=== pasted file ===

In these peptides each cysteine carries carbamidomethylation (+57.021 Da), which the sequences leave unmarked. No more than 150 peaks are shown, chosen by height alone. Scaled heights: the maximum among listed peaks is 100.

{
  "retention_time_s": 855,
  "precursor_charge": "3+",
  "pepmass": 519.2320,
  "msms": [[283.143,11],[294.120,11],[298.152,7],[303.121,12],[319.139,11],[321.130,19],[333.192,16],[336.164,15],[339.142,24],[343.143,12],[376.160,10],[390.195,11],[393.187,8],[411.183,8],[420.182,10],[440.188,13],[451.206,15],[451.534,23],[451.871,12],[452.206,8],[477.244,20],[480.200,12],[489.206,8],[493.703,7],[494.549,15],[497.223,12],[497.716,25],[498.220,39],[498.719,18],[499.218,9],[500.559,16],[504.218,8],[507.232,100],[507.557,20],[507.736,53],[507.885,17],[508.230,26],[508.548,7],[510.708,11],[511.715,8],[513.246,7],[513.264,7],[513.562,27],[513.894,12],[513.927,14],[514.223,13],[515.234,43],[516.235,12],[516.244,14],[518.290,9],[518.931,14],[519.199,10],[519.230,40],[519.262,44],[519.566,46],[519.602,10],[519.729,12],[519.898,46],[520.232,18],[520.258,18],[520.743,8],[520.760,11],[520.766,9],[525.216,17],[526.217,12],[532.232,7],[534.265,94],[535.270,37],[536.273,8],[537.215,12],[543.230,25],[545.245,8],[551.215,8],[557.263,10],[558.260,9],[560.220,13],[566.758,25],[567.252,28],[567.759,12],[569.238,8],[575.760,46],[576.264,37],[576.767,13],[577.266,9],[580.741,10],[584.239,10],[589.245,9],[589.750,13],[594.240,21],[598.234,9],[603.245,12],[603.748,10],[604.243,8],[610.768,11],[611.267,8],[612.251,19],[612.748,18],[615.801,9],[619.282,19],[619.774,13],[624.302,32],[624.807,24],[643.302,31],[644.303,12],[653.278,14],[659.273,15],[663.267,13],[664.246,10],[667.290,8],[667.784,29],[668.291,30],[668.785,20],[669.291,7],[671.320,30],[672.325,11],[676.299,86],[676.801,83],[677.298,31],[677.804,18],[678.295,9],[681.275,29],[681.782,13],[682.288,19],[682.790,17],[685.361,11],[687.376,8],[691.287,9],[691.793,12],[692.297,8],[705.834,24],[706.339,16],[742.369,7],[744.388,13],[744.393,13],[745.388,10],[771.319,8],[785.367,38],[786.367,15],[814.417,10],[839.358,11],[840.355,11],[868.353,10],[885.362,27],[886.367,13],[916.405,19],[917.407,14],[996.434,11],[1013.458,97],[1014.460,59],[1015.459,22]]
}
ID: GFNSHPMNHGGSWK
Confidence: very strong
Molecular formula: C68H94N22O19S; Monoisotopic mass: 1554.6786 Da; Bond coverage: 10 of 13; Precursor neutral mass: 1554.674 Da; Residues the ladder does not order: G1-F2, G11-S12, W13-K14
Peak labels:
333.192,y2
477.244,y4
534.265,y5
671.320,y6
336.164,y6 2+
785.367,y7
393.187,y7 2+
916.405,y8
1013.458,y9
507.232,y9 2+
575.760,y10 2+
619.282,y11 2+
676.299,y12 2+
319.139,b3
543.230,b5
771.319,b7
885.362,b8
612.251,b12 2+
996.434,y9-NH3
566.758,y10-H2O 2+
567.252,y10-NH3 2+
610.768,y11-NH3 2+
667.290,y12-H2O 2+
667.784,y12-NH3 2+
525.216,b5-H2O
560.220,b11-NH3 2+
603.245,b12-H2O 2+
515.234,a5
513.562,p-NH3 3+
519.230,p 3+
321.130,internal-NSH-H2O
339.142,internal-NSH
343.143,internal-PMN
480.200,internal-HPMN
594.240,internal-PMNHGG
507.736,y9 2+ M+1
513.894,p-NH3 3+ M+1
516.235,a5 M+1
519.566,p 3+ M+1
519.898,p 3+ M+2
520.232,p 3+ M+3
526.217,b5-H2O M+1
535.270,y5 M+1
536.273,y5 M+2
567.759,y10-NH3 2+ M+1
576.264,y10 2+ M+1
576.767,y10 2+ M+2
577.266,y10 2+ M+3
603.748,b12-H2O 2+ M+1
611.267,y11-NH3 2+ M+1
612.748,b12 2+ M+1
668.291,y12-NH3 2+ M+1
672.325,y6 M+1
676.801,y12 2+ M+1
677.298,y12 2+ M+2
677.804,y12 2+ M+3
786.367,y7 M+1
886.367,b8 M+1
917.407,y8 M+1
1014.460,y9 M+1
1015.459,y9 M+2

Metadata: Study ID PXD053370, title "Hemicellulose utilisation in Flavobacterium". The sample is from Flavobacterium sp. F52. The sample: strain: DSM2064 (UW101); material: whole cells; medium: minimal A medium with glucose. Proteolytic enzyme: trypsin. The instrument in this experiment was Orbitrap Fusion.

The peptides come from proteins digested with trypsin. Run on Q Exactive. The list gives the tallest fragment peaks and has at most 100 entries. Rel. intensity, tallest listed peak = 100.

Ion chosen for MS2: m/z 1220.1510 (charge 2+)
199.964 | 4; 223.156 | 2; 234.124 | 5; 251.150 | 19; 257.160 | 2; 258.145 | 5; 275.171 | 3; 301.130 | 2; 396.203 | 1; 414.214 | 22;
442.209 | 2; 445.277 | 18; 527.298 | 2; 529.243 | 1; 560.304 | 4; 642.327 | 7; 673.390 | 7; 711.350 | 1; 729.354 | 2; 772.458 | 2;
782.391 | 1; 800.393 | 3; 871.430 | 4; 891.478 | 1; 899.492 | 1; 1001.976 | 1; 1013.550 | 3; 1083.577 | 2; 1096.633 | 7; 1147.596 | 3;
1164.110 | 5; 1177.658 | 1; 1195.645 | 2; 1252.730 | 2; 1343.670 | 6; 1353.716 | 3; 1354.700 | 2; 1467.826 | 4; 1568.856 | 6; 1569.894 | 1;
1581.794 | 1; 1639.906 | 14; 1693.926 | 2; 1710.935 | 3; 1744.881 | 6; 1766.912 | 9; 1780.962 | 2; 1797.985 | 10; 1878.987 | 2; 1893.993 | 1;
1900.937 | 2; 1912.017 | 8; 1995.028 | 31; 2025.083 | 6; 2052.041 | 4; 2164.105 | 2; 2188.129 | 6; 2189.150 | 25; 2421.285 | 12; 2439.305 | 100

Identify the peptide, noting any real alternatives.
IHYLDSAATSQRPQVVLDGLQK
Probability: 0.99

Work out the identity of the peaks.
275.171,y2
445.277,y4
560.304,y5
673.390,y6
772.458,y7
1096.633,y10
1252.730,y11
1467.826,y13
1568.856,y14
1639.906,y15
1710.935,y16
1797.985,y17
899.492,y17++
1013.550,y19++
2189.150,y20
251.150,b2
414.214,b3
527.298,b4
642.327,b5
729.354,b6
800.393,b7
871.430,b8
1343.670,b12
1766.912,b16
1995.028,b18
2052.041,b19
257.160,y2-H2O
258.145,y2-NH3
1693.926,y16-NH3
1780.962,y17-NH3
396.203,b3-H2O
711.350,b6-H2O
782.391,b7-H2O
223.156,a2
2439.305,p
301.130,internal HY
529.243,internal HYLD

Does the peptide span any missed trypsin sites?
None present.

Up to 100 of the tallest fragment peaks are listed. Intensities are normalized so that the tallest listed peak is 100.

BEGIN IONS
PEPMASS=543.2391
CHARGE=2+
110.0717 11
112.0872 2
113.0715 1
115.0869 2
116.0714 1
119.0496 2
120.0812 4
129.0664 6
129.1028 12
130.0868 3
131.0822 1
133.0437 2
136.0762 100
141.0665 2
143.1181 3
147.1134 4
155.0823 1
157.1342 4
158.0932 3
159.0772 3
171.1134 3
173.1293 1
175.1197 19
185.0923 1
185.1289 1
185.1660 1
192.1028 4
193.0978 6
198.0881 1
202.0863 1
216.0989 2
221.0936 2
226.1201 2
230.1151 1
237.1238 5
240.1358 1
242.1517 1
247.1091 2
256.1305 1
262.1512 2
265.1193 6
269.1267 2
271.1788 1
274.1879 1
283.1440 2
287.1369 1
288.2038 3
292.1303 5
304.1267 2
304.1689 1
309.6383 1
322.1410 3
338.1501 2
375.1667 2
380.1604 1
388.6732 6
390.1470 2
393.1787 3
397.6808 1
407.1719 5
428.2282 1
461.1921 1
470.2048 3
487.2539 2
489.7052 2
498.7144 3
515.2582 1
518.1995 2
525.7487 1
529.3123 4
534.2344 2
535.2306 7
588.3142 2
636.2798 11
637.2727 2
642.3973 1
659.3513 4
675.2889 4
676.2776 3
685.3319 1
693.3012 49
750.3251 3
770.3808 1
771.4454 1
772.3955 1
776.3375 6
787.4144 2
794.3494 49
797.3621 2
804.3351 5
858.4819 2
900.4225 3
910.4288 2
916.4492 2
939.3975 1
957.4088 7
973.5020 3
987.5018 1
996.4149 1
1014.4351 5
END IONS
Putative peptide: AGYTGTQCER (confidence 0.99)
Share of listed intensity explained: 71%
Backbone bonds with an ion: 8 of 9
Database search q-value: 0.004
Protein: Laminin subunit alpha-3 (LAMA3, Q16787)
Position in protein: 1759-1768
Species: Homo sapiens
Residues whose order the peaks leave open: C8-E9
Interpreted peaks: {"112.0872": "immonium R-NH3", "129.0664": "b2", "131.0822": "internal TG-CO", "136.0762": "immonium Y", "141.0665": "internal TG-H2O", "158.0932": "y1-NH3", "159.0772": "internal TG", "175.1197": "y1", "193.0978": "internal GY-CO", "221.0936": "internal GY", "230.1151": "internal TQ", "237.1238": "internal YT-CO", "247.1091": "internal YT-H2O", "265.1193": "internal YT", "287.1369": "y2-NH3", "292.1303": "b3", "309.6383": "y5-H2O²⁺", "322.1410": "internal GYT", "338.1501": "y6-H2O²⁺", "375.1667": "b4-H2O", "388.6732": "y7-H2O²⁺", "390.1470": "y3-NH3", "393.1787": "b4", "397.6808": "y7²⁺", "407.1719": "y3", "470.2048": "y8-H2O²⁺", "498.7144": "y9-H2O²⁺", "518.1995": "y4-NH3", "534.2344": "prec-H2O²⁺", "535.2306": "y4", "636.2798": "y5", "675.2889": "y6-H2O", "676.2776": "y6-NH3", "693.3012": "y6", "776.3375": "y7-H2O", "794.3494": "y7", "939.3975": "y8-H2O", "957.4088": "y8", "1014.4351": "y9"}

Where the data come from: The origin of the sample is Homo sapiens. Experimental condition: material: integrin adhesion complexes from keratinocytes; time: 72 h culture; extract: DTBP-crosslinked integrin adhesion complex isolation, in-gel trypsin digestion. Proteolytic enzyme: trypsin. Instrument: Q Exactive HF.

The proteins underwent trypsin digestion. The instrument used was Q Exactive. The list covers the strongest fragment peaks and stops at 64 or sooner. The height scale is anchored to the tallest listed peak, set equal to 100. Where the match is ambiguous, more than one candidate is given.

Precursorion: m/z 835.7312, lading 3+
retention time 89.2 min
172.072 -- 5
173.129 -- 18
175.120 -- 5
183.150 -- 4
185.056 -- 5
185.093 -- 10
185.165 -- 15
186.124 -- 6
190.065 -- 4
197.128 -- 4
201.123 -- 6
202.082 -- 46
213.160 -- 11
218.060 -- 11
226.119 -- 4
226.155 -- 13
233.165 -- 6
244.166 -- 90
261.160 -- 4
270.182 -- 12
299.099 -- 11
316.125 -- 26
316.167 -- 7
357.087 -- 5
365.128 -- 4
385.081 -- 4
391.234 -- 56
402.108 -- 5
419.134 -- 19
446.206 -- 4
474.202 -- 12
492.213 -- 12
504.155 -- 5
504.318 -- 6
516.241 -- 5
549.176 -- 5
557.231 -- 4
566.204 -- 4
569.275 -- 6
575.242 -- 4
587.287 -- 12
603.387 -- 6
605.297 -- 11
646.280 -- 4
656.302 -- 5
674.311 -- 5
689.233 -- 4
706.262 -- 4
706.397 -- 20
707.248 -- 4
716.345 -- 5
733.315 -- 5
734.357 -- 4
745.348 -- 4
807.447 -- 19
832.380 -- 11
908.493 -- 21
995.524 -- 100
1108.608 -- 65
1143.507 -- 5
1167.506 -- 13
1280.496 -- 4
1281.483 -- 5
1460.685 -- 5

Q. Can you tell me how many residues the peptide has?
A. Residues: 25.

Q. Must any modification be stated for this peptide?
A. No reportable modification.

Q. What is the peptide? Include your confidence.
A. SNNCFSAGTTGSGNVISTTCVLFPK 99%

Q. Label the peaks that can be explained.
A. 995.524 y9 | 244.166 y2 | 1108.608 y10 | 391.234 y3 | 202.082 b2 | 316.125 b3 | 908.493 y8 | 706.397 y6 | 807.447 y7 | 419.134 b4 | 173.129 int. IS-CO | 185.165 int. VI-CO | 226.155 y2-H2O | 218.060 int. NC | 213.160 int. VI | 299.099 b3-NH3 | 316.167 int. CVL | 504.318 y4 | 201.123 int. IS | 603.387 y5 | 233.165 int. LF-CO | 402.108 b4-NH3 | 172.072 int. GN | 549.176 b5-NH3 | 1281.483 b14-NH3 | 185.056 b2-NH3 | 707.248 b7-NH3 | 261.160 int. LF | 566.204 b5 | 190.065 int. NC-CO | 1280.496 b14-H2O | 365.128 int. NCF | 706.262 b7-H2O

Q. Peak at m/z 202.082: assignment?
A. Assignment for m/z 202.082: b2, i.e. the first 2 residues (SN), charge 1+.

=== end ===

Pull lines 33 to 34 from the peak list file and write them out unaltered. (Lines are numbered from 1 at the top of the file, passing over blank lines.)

610.768,y11-NH3 2+
667.290,y12-H2O 2+